LAPT Peru: The 8 percent

Players at the LAPT might start protesting soon.

During the first level of play, a disproportionate amount of stack growth went to the top 8 percent of players.

These players also happen to be two of the youngest players in the tournament. Coincidence? Conspiracy? We may never know.

What we do know is that Oscar Barriga and Maxence Debar both have about 1.2 million chips. Combined, these two players are holding about one-third of the chips in play. The steady flow of chips to the top 8 percent is only getting faster now that they've accumulated a massive stack.

Barriga and Debar are using constant aggression -- pre and post flop -- to intimidate the smaller stacks. The chips, as opposed to what previous experts claimed, are not trickling down. The top 8 percent are hoarding their chips in an evil plot to get them all.

But there's good reason behind their evil scheme. Gaining all the chips in play will come with a trophy, the title of LAPT Season 5 Grand Final champion and $187,300.

The player that's showed the most improvement is Maxence Debar. He's gone from 752,000 to 1.2 million in under a level. Everytime we walked past his table, his towers of blue T5k chips seemed to multiply. We suspected he was manipulating the market, but further investigation revealed he was just manipulating his table.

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Maxence Debar, sinister chip-collecting mastermind

In one round, with 4,000/8,000 blinds and a 1,000 ante, Debar won five hands by raising to 18,000 preflop.

"It's about aggression," Debar said. "You can't just hope to hit cards and make the final table."

While Debar has been taking a lot of small pots from his opponents, a big portion of his stack came from one hand.

"I 3-bet with Jack-four offsuit from the button," Debar said. "The other guy called and the flop came ace-king-four."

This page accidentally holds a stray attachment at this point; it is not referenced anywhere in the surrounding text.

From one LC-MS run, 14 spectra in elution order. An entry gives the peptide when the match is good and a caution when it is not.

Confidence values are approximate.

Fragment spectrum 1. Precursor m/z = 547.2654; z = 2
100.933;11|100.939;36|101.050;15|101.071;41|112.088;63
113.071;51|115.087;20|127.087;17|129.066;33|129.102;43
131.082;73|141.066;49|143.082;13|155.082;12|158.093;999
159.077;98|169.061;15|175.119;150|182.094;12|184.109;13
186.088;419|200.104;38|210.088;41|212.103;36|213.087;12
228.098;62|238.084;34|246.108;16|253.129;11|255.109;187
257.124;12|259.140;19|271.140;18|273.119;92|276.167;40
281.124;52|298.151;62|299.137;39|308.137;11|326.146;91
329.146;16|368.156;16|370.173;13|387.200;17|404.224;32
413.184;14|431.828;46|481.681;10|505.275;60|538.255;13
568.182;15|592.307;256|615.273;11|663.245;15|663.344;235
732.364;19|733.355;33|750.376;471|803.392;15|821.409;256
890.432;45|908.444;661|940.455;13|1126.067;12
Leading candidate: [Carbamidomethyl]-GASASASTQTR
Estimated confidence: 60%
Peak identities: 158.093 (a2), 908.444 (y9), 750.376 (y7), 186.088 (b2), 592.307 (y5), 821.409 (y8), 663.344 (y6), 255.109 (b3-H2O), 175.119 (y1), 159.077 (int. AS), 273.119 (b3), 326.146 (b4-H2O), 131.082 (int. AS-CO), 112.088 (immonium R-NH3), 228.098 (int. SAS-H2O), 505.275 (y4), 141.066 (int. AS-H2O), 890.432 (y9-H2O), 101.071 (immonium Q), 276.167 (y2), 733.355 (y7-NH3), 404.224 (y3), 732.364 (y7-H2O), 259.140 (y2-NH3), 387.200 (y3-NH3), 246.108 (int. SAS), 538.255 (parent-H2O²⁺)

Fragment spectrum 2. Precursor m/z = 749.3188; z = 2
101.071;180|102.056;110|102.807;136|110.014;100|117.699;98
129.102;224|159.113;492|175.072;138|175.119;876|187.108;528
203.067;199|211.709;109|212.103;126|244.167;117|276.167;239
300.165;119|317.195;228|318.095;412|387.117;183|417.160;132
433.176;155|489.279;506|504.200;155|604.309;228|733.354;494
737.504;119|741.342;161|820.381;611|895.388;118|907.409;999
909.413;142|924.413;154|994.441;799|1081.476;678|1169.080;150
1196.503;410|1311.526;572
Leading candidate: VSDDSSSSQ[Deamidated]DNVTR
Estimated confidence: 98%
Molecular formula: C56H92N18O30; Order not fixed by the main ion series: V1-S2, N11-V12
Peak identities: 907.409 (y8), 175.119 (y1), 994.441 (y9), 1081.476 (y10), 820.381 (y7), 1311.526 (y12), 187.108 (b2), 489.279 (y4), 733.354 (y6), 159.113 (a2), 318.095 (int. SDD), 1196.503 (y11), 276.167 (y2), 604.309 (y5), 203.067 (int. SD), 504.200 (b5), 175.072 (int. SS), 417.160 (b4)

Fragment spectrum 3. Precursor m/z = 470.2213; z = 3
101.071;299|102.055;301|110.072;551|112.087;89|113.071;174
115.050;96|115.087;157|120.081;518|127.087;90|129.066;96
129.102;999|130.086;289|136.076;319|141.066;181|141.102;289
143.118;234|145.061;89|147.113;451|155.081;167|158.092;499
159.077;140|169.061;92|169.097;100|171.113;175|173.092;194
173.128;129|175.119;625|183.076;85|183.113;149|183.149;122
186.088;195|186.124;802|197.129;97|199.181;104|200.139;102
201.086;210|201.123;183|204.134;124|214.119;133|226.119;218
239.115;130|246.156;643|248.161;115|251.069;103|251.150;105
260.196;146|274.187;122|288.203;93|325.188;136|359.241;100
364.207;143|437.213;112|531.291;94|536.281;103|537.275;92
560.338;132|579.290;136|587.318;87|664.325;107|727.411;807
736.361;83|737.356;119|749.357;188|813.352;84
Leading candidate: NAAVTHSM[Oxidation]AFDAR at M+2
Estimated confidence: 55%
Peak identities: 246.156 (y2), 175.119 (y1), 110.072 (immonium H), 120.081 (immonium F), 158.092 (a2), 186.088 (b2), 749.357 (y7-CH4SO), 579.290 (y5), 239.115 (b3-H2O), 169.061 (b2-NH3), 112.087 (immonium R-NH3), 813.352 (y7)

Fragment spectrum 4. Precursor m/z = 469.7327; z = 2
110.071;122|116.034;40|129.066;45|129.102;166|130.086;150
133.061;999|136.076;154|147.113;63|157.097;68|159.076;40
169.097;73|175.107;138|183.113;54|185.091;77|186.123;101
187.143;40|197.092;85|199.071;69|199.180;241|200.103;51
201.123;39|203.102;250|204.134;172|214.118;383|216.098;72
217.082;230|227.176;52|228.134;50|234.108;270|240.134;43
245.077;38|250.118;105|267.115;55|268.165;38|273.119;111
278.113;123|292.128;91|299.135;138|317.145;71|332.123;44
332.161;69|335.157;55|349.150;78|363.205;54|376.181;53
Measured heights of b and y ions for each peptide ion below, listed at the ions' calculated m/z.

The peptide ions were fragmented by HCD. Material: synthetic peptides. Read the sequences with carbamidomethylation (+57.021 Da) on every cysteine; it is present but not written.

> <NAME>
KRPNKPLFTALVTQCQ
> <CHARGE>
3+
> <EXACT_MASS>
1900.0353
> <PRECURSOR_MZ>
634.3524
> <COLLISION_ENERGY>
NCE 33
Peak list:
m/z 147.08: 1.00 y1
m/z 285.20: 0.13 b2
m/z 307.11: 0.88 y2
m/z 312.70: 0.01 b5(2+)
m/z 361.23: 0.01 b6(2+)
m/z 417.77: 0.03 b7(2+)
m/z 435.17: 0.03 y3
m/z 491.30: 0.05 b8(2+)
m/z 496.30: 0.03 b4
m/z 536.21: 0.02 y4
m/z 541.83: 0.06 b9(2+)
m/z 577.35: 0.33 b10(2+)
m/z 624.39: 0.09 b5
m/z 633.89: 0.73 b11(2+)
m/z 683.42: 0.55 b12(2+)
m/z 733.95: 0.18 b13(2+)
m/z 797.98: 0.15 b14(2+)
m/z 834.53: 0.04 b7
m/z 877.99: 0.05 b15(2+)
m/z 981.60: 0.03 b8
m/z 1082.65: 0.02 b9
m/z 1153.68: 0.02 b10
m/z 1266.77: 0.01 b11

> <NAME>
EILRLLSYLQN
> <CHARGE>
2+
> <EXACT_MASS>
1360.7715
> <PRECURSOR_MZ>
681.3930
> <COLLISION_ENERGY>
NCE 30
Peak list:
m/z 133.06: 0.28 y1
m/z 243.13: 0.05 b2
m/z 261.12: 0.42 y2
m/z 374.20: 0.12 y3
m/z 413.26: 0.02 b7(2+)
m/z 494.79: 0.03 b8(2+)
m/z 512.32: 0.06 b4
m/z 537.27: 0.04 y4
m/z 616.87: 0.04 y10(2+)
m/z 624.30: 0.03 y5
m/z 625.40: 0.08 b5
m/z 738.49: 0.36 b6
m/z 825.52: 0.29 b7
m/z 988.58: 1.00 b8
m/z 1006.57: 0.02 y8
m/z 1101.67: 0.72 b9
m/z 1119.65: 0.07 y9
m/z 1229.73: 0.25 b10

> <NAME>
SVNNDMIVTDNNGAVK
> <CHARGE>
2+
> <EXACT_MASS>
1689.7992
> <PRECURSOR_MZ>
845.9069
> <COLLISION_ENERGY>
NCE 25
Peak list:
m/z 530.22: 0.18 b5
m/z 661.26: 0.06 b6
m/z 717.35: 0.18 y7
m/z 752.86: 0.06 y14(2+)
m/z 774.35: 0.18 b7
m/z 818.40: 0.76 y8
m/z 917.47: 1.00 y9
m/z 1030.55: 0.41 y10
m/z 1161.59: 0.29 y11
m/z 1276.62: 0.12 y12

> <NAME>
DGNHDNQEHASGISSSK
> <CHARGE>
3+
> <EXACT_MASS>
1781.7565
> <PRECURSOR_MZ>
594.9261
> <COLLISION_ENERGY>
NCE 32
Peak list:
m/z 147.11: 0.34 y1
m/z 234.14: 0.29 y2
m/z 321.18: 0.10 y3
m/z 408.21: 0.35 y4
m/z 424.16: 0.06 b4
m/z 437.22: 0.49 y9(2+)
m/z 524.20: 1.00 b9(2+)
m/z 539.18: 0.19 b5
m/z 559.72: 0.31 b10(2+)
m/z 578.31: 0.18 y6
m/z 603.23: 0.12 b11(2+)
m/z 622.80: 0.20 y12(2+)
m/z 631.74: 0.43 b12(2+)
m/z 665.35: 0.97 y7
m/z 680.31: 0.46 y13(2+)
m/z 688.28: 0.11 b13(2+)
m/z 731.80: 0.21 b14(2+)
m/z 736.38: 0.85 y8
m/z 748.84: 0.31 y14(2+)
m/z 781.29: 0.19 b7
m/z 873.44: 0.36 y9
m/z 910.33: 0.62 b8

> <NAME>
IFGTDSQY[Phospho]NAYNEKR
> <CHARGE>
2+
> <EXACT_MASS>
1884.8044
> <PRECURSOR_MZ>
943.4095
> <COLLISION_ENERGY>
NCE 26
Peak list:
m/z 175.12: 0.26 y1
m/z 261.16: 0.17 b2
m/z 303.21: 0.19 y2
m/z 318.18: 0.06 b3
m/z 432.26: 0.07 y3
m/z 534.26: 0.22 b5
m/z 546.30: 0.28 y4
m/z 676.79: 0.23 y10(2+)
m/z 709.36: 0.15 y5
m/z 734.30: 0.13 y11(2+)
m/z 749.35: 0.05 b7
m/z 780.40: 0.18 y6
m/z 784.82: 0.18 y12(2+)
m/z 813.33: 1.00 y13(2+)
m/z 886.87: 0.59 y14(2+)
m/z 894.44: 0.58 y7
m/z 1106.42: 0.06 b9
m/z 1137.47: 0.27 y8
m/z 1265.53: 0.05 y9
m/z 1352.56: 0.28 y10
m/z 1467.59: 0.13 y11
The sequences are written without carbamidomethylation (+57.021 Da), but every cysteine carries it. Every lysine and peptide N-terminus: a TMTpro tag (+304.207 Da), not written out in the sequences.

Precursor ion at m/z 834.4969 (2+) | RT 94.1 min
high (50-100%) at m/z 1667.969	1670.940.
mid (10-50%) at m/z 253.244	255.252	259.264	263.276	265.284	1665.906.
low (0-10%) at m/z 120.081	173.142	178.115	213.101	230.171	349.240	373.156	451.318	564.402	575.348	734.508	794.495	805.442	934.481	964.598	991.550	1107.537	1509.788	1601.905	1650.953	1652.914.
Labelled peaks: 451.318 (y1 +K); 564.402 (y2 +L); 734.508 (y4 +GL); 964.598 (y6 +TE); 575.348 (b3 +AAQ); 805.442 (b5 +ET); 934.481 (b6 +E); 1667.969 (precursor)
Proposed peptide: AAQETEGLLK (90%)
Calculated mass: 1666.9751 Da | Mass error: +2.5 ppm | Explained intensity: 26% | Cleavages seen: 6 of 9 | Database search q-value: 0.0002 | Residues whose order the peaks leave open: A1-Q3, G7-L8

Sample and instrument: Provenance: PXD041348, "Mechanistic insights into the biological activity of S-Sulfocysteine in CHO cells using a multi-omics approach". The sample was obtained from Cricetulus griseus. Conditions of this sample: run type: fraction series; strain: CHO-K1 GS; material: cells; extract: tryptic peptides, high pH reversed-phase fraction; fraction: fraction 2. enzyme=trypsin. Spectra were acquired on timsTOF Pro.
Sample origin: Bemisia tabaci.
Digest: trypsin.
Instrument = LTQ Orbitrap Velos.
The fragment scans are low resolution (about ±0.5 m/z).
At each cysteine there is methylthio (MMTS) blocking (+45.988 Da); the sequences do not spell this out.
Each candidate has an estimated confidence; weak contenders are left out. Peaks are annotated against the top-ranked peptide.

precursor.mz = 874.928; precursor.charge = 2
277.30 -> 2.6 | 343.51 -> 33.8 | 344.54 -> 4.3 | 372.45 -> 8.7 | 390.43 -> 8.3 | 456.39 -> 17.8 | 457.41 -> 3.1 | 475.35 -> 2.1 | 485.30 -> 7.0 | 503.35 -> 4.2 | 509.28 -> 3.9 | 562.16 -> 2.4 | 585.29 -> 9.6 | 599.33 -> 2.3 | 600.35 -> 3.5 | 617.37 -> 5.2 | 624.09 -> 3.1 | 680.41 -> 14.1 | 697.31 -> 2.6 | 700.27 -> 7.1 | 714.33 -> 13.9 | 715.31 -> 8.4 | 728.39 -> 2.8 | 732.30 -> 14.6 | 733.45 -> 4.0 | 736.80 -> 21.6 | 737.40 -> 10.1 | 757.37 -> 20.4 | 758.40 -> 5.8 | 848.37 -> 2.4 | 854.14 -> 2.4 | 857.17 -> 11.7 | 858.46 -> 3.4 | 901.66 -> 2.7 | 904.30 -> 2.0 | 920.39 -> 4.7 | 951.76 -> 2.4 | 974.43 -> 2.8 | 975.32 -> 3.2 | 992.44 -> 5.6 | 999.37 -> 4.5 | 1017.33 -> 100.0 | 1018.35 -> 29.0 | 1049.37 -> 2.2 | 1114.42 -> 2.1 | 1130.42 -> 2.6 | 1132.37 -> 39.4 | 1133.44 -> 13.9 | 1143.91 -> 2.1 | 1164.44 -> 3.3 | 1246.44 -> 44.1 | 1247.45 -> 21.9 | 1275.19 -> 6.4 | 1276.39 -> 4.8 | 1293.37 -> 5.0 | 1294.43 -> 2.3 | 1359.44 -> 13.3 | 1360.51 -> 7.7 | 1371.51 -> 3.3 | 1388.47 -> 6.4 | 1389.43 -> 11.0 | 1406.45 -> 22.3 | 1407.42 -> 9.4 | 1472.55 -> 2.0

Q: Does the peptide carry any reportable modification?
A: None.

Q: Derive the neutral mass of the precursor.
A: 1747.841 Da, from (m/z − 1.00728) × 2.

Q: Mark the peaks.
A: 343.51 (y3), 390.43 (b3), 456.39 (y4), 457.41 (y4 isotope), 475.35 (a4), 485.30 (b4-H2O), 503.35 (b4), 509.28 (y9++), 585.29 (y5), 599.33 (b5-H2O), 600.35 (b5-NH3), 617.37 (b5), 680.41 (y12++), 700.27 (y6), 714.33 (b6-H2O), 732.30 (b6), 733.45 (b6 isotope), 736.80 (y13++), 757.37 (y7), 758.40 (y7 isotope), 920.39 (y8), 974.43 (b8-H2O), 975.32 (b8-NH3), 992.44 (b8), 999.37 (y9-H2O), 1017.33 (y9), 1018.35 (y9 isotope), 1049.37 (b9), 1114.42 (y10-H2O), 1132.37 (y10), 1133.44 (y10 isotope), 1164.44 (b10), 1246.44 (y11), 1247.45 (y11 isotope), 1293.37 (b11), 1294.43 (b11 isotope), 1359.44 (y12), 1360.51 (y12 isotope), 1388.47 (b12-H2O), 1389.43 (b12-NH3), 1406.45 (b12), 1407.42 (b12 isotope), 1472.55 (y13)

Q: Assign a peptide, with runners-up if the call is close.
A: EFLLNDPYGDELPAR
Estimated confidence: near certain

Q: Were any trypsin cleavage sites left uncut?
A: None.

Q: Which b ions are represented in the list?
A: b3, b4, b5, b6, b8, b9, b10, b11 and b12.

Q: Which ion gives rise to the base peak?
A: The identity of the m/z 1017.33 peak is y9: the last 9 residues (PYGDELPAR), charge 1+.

Both players checked and then Debar bet 70,000 when another four came on the turn. His opponent called and a nine came on the river.

"Then I bet again, big." Debar said. Debar led out for 205,000 and his opponent called. Debar showed his four and took down the pot.

Debar feels he's gotten a feel for Latin America and its players. This is Debar's third LAPT and he's been based out of Bogota, Colombia, for the past year.

"The games are a bit easier here," Debar said. "Not a lot of 3 or 4-betting postflop and a lot of min-raising preflop."

We went over to Barriga to verify Debar's wild French claims.

Barriga agreed.

"I've been able to make some good moves and exploit my table," Barriga said. "Aggression has been working well."

While Debar was attacking his table with 18,000 preflop raises, Barriga was doing the same with raises to 20,000.

While his raises are bigger, his age isn't. Debar is 24 while Barriga is only 19. Barriga is young, and so is his live tournament experience. Actually, "infancy" would be a better word to describe Barriga's live game. This is the first time he's ever sat down at a live poker table.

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Oscar Barriga, 19 and pregnant loaded with chips

Barriga's poker experience comes from the realm of the internet. That's also where he qualified to LAPT Peru. Barriga a full package to this LAPT Peru on PokerStars through a $215 satellite.

While the first 40 minutes of the tournament saw no eliminations, the last 40 minutes have been a death trap. Players have been back from break for a few minutes and we're down to our final 18 players.

Debar and Barriga are now the 11 percent, their physical presence is slowly catching up with their chip presence.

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Alexander Villegas is a freelance contributor to the PokerStars Blog

Alex Villegas
@PokerStars in Peru